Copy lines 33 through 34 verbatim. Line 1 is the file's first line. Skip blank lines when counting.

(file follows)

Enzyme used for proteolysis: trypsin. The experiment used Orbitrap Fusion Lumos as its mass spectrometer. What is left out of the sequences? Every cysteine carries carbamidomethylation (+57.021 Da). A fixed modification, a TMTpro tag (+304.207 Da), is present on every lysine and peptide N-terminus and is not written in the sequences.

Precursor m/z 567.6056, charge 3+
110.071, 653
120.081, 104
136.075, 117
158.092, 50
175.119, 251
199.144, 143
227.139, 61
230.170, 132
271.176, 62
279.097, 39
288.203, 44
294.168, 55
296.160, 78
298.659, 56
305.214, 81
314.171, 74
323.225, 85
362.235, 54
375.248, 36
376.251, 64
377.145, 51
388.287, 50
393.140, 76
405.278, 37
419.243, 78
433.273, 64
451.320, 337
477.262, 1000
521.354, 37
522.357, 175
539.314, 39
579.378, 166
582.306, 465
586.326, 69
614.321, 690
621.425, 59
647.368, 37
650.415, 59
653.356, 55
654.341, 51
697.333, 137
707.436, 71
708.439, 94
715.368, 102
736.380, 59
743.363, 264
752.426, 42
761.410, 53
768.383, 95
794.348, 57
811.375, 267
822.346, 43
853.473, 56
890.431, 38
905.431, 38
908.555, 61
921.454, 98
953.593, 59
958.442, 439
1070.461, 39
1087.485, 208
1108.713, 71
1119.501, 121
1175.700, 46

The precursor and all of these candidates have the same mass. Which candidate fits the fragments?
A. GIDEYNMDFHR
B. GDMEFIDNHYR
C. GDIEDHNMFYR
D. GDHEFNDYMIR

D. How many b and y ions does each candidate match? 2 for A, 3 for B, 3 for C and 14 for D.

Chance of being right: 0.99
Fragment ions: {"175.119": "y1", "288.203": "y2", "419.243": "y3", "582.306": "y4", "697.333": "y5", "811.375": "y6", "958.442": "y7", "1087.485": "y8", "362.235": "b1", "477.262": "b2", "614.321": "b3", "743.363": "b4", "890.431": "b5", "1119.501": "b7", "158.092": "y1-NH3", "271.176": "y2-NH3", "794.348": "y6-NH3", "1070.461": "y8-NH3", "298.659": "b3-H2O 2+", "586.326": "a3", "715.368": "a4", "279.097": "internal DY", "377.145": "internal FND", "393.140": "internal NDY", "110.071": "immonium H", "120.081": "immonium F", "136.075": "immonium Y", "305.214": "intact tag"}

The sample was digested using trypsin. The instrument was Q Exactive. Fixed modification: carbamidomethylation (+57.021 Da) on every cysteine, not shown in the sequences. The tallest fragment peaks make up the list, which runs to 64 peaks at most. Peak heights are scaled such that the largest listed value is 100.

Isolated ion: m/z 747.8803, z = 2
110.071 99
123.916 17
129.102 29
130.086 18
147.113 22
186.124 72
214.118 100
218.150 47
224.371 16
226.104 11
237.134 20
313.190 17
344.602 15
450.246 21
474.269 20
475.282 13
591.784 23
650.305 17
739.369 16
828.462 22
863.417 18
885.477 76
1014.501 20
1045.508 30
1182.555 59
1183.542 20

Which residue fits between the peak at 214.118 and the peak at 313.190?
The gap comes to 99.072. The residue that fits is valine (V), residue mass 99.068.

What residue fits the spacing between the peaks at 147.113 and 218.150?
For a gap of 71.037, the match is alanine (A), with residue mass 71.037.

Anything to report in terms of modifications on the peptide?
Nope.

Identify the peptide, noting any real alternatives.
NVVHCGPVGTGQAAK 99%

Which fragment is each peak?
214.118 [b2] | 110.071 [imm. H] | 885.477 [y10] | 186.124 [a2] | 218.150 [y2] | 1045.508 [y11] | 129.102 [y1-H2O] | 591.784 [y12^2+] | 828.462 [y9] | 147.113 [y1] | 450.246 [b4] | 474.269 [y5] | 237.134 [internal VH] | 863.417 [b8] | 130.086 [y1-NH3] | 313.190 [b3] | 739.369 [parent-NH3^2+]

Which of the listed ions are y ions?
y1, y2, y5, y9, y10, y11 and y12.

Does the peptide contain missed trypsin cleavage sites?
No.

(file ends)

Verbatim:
539.314, 39
579.378, 166